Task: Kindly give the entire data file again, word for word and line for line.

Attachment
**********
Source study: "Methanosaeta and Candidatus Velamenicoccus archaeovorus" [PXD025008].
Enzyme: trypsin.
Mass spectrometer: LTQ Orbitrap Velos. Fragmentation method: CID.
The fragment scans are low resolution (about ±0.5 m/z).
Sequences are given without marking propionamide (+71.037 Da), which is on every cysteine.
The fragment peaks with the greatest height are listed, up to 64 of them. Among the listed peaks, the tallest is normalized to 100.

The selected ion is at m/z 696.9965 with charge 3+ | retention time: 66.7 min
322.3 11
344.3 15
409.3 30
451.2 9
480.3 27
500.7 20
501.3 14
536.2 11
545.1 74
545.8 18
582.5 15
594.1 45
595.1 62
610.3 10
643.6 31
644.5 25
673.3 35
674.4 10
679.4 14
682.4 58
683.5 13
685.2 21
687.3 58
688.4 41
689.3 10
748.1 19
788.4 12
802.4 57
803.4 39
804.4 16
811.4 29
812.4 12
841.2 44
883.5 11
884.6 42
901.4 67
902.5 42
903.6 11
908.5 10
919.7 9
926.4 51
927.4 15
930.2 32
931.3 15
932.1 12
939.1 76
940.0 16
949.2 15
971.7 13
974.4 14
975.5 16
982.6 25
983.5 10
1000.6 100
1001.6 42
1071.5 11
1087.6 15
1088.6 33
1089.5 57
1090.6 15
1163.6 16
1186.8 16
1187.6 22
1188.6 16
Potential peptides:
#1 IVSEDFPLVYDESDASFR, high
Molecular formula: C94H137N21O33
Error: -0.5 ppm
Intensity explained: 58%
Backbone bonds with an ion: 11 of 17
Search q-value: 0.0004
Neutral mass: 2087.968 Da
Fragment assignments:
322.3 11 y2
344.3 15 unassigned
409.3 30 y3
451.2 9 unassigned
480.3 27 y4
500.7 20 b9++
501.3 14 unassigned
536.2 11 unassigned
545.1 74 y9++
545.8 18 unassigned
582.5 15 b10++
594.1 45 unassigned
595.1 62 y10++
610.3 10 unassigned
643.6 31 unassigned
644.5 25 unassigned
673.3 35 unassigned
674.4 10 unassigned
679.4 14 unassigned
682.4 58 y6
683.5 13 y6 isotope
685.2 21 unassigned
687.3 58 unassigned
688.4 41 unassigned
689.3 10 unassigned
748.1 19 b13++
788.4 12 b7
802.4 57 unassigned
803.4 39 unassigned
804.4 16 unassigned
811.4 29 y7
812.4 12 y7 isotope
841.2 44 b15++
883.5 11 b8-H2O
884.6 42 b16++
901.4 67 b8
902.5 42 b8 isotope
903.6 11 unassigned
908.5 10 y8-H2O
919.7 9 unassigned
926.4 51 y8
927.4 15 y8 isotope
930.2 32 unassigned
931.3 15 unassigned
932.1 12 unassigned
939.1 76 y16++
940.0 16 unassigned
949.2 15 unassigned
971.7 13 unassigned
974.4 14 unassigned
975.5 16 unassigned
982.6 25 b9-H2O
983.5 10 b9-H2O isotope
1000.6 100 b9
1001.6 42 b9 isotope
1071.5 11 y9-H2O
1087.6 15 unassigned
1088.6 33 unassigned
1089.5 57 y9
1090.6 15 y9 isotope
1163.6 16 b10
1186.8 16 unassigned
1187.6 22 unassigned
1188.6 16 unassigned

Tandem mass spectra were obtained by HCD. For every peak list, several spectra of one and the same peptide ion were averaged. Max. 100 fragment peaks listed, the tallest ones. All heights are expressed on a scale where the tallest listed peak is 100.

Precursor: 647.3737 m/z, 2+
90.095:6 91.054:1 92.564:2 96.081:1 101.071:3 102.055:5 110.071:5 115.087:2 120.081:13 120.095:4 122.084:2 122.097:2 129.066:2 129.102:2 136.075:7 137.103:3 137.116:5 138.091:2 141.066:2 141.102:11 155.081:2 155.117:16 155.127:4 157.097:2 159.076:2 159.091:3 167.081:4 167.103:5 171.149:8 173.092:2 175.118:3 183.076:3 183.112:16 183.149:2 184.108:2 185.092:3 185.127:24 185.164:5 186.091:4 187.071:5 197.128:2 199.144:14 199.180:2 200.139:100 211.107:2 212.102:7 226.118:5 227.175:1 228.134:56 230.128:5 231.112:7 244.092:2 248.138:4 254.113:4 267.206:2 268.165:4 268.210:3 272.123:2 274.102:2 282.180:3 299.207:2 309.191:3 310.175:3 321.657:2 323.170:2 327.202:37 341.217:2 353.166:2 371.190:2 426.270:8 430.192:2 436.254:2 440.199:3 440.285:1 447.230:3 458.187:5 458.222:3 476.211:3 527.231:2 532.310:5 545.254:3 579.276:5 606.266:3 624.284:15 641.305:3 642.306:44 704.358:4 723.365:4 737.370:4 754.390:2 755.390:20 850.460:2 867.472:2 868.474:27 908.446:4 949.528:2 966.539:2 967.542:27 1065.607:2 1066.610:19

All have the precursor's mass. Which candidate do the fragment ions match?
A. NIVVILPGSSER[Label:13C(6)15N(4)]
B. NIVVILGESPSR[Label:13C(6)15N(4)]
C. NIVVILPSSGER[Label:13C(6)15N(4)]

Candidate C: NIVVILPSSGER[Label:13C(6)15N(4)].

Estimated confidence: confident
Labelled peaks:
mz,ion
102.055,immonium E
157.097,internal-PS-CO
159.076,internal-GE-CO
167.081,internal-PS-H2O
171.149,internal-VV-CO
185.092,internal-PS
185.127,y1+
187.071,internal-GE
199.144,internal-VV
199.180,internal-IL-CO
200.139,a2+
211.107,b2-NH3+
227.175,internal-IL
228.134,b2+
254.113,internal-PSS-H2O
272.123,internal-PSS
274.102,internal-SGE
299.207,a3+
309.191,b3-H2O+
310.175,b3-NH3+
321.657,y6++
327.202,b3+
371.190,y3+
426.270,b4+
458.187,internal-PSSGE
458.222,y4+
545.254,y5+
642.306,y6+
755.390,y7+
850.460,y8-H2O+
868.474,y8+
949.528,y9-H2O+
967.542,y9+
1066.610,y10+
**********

Source study: "Methanosaeta and Candidatus Velamenicoccus archaeovorus" [PXD025008].
Enzyme: trypsin.
Mass spectrometer: LTQ Orbitrap Velos. Fragmentation method: CID.
The fragment scans are low resolution (about ±0.5 m/z).
Sequences are given without marking propionamide (+71.037 Da), which is on every cysteine.
The fragment peaks with the greatest height are listed, up to 64 of them. Among the listed peaks, the tallest is normalized to 100.

The selected ion is at m/z 696.9965 with charge 3+ | retention time: 66.7 min
322.3 11
344.3 15
409.3 30
451.2 9
480.3 27
500.7 20
501.3 14
536.2 11
545.1 74
545.8 18
582.5 15
594.1 45
595.1 62
610.3 10
643.6 31
644.5 25
673.3 35
674.4 10
679.4 14
682.4 58
683.5 13
685.2 21
687.3 58
688.4 41
689.3 10
748.1 19
788.4 12
802.4 57
803.4 39
804.4 16
811.4 29
812.4 12
841.2 44
883.5 11
884.6 42
901.4 67
902.5 42
903.6 11
908.5 10
919.7 9
926.4 51
927.4 15
930.2 32
931.3 15
932.1 12
939.1 76
940.0 16
949.2 15
971.7 13
974.4 14
975.5 16
982.6 25
983.5 10
1000.6 100
1001.6 42
1071.5 11
1087.6 15
1088.6 33
1089.5 57
1090.6 15
1163.6 16
1186.8 16
1187.6 22
1188.6 16
Potential peptides:
#1 IVSEDFPLVYDESDASFR, high
Molecular formula: C94H137N21O33
Error: -0.5 ppm
Intensity explained: 58%
Backbone bonds with an ion: 11 of 17
Search q-value: 0.0004
Neutral mass: 2087.968 Da
Fragment assignments:
322.3 11 y2
344.3 15 unassigned
409.3 30 y3
451.2 9 unassigned
480.3 27 y4
500.7 20 b9++
501.3 14 unassigned
536.2 11 unassigned
545.1 74 y9++
545.8 18 unassigned
582.5 15 b10++
594.1 45 unassigned
595.1 62 y10++
610.3 10 unassigned
643.6 31 unassigned
644.5 25 unassigned
673.3 35 unassigned
674.4 10 unassigned
679.4 14 unassigned
682.4 58 y6
683.5 13 y6 isotope
685.2 21 unassigned
687.3 58 unassigned
688.4 41 unassigned
689.3 10 unassigned
748.1 19 b13++
788.4 12 b7
802.4 57 unassigned
803.4 39 unassigned
804.4 16 unassigned
811.4 29 y7
812.4 12 y7 isotope
841.2 44 b15++
883.5 11 b8-H2O
884.6 42 b16++
901.4 67 b8
902.5 42 b8 isotope
903.6 11 unassigned
908.5 10 y8-H2O
919.7 9 unassigned
926.4 51 y8
927.4 15 y8 isotope
930.2 32 unassigned
931.3 15 unassigned
932.1 12 unassigned
939.1 76 y16++
940.0 16 unassigned
949.2 15 unassigned
971.7 13 unassigned
974.4 14 unassigned
975.5 16 unassigned
982.6 25 b9-H2O
983.5 10 b9-H2O isotope
1000.6 100 b9
1001.6 42 b9 isotope
1071.5 11 y9-H2O
1087.6 15 unassigned
1088.6 33 unassigned
1089.5 57 y9
1090.6 15 y9 isotope
1163.6 16 b10
1186.8 16 unassigned
1187.6 22 unassigned
1188.6 16 unassigned

Tandem mass spectra were obtained by HCD. For every peak list, several spectra of one and the same peptide ion were averaged. Max. 100 fragment peaks listed, the tallest ones. All heights are expressed on a scale where the tallest listed peak is 100.

Precursor: 647.3737 m/z, 2+
90.095:6 91.054:1 92.564:2 96.081:1 101.071:3 102.055:5 110.071:5 115.087:2 120.081:13 120.095:4 122.084:2 122.097:2 129.066:2 129.102:2 136.075:7 137.103:3 137.116:5 138.091:2 141.066:2 141.102:11 155.081:2 155.117:16 155.127:4 157.097:2 159.076:2 159.091:3 167.081:4 167.103:5 171.149:8 173.092:2 175.118:3 183.076:3 183.112:16 183.149:2 184.108:2 185.092:3 185.127:24 185.164:5 186.091:4 187.071:5 197.128:2 199.144:14 199.180:2 200.139:100 211.107:2 212.102:7 226.118:5 227.175:1 228.134:56 230.128:5 231.112:7 244.092:2 248.138:4 254.113:4 267.206:2 268.165:4 268.210:3 272.123:2 274.102:2 282.180:3 299.207:2 309.191:3 310.175:3 321.657:2 323.170:2 327.202:37 341.217:2 353.166:2 371.190:2 426.270:8 430.192:2 436.254:2 440.199:3 440.285:1 447.230:3 458.187:5 458.222:3 476.211:3 527.231:2 532.310:5 545.254:3 579.276:5 606.266:3 624.284:15 641.305:3 642.306:44 704.358:4 723.365:4 737.370:4 754.390:2 755.390:20 850.460:2 867.472:2 868.474:27 908.446:4 949.528:2 966.539:2 967.542:27 1065.607:2 1066.610:19

All have the precursor's mass. Which candidate do the fragment ions match?
A. NIVVILPGSSER[Label:13C(6)15N(4)]
B. NIVVILGESPSR[Label:13C(6)15N(4)]
C. NIVVILPSSGER[Label:13C(6)15N(4)]

Candidate C: NIVVILPSSGER[Label:13C(6)15N(4)].

Estimated confidence: confident
Labelled peaks:
mz,ion
102.055,immonium E
157.097,internal-PS-CO
159.076,internal-GE-CO
167.081,internal-PS-H2O
171.149,internal-VV-CO
185.092,internal-PS
185.127,y1+
187.071,internal-GE
199.144,internal-VV
199.180,internal-IL-CO
200.139,a2+
211.107,b2-NH3+
227.175,internal-IL
228.134,b2+
254.113,internal-PSS-H2O
272.123,internal-PSS
274.102,internal-SGE
299.207,a3+
309.191,b3-H2O+
310.175,b3-NH3+
321.657,y6++
327.202,b3+
371.190,y3+
426.270,b4+
458.187,internal-PSSGE
458.222,y4+
545.254,y5+
642.306,y6+
755.390,y7+
850.460,y8-H2O+
868.474,y8+
949.528,y9-H2O+
967.542,y9+
1066.610,y10+